The acclaimed British author makes his U.S. debut with the tale of a small-time grifter, an erstwhile vaudeville performer, and an unabashed charmer who posed as a Native American chief to earn money, love, and attention across the globe.
Willetts has meticulously researched this book, and is rigorous about not making claims without evidence ... Willetts has reconstructed Laplante’s escapades, supplemented by chronicles from those who knew him, including Burtha. While Willetts’s refusal to speculate is admirable, it also constrains his narration, which is littered with qualifiers ... Too often, the story takes refuge in auxiliary trivia ... In the end, Willetts’s dilemma is transferred to the reader: this is a story about unscrupulous deception told with a scrupulosity that is admirable, but leaves the reader wishing that it were just a bit, well, jazzier.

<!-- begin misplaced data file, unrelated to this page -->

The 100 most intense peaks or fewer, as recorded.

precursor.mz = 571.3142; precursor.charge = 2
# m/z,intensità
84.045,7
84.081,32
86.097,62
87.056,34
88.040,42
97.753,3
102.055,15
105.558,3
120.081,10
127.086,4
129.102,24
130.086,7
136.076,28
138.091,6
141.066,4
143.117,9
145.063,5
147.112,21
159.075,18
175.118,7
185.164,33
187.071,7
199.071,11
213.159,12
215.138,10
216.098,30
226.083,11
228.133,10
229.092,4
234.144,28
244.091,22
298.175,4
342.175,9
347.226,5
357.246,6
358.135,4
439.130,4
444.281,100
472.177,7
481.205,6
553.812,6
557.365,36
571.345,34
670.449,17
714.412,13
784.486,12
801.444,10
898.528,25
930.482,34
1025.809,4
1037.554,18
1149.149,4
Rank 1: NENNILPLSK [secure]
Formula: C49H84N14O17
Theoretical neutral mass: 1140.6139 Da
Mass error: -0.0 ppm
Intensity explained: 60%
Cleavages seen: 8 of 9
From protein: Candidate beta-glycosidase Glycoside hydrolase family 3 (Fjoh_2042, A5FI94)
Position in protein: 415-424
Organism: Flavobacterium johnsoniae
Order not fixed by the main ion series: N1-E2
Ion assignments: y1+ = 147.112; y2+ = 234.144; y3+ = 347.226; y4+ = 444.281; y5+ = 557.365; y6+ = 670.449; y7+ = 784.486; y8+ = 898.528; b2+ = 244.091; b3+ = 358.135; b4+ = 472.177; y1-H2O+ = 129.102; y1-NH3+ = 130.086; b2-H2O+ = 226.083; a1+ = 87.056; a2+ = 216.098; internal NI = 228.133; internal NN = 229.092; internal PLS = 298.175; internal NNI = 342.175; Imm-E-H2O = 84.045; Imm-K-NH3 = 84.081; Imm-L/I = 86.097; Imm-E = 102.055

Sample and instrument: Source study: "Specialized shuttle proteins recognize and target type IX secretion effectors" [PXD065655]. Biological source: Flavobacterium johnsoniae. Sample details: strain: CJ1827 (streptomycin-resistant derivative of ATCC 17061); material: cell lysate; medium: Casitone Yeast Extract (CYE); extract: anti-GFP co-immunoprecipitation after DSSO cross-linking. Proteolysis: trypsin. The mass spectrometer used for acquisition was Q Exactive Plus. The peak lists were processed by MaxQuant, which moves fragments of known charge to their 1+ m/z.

In this extensively detailed biography, Willetts ... occasionally gets bogged down by detail—a passage about Laplante’s short-term residence at the Montana Soldier’s Home leads to a long tangent about his education at the Sockanosset School for Boys 17 year earlier—but he keeps the narrative alive with the colorful anecdotes from Laplante’s remarkable life.
The absorbing tale of a Jazz Age grifter ... brings fresh significance to the ancient profession of the con artist. With the rise of identity theft, celebrity worship, and manipulative social media, this sprightly story of a legendary con artist’s outrageous successes becomes a cautionary tale for the digital age.